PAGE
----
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A Bit About Us

Pan-African Connection Bookstore, Art Gallery and Resource Center was established in 2000 to fill a void: to bring a real high-quality Rare Bookstore to the Dallas area. Our passion for excellence is what drove us from the beginning and it still drives us now. In fact, it’s what makes us tick.

Many times, it’s the most ordinary products that make the biggest impact on our daily lives. At Pan-African Connection Bookstore, Art Gallery and Resource Center, we believe that by offering the best of the best in even the simplest products, we can make a big difference in the lives of our customers.

So, what are you waiting for? Come visit us at 4466 South Marsalis Avenue, Dallas, email us, or pick up the phone and give us a call! We look forward to meeting you.

Our Team

What really makes Pan-African Connection Bookstore, Art Gallery and Resource Center great are our awesome team members who do such great work. Meet the people who are standing behind the counter or working behind the scenes to make your shopping experience rock. We’re dedicated to offering superior customer service and to having fun while we’re doing it.

Akwete Tyehimba


Pan African Connection opened in 1989 and became a beacon for African culture in Dallas. Founder Bandele Tyehimba worked for Boeing at night while running the bookstore during the day until he could quit his job. The shop, which also carries African art, clothing and jewelry, was on Jefferson Boulevard for 21 years before moving to South Dallas for a few years. Now they’re back in Oak Cliff, in the Glendale Shopping Center on Marsalis at Ann Arbor. Bandele Tyehimba died at age 58 in 2012. His wife, Akwete, stepped up to keep the dream alive, and she says she could never close the store. “It was his vision,” Akwete Tyehimba says. “If it weren’t for him, I doubt very seriously I would even be here today. It was to create an institution where people could learn about their history. To bring people closer to Africa.” 

Tyehimba is from Waco, and she says she was “very status quo” with “Farrah Fawcett hair” when she met her husband at a Black Student Organization meeting at Northlake College, where he was passing out “revolutionary-type literature.” “We say we’re born in America, but Africa is our home.”

Adjwoa Tyehimba


Hey Y’all! Yes, I’m country lol. I’m Adjwoa, if you think that’s hard to pronounce feel free to call me “Adgy”. I’m the co-owner of Pan-African Connection Bookstore & Resource Center located in Dallas, Oak Cliff. How did I get here? Well my father Bandele Tyehimba started this store 29 years ago. I’ve literally been working here since I could talk & count money. My father introduced me to African culture at a young age, starting with my name, Adjwoa. Adjwoa is from the Akan people of Ghana and means born on Monday, beautiful and intelligent. For the longest I was embarrassed about my name because people couldn’t pronounce it or simply made fun of it because it wasn’t normal. In middle school my father took me on my first trip to Ghana, West Africa. There I met so many women had my name, which helped me with my confidence. Visiting Ghana and immersing in the culture sparked my curiosity to travel and my love for art. While in Africa we would purchase art, clothing, jewelry, and pounds of Shea Butter. As the years went on, I learned the ins & outs of the business. My father showed me the art of negotiating, buying, selling, and the meaning of customer service.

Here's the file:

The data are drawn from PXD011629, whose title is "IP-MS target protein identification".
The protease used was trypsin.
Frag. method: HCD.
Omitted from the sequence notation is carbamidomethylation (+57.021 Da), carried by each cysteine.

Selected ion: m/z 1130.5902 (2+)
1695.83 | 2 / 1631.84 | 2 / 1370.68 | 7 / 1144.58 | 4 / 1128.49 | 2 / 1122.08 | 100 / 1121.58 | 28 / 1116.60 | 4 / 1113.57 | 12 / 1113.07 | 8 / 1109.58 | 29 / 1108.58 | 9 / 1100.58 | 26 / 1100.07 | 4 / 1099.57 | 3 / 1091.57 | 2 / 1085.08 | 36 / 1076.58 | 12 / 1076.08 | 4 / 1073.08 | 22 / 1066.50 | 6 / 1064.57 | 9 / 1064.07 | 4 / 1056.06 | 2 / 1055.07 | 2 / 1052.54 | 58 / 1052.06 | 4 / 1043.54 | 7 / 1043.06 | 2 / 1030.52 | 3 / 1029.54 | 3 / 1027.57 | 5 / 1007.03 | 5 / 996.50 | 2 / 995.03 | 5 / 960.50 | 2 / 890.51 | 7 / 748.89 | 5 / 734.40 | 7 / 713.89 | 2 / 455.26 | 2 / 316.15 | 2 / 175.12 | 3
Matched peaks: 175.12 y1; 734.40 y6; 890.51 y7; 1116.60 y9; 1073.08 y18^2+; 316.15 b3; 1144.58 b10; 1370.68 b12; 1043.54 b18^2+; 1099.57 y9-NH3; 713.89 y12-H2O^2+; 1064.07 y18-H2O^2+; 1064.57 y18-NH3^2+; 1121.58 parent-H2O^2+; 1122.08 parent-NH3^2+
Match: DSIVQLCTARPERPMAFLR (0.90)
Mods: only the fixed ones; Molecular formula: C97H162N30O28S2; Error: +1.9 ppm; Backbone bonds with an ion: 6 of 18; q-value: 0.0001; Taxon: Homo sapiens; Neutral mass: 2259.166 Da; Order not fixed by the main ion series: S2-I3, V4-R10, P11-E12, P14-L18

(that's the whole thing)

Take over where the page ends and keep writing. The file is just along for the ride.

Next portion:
In 2008, I took my talents to The University of Arkansas Pine Bluff to major in Fisheries Biology. Random? I know. College helped mold me into the woman I am today. I met people from different cities, economic backgrounds and races. Working in fisheries gave me a huge appreciation of the environment. While studying for an Ichthyology mid-term my senior year I received a call that my father passed away. This was a wake-up call. I knew that immediately after graduation I needed to return to Dallas and help out with the family business. In 2013, my mom & I managed the bookstore. Things were pretty tough, because we both juggled two jobs. I always thought my dad would pass the business to me once he was ready to retire, not through death. But here I am today 27 and running a bookstore & resource center.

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May, 2024




August 26,2019

  • Tuesday
  • 9:00am - 10:00am
  • Judy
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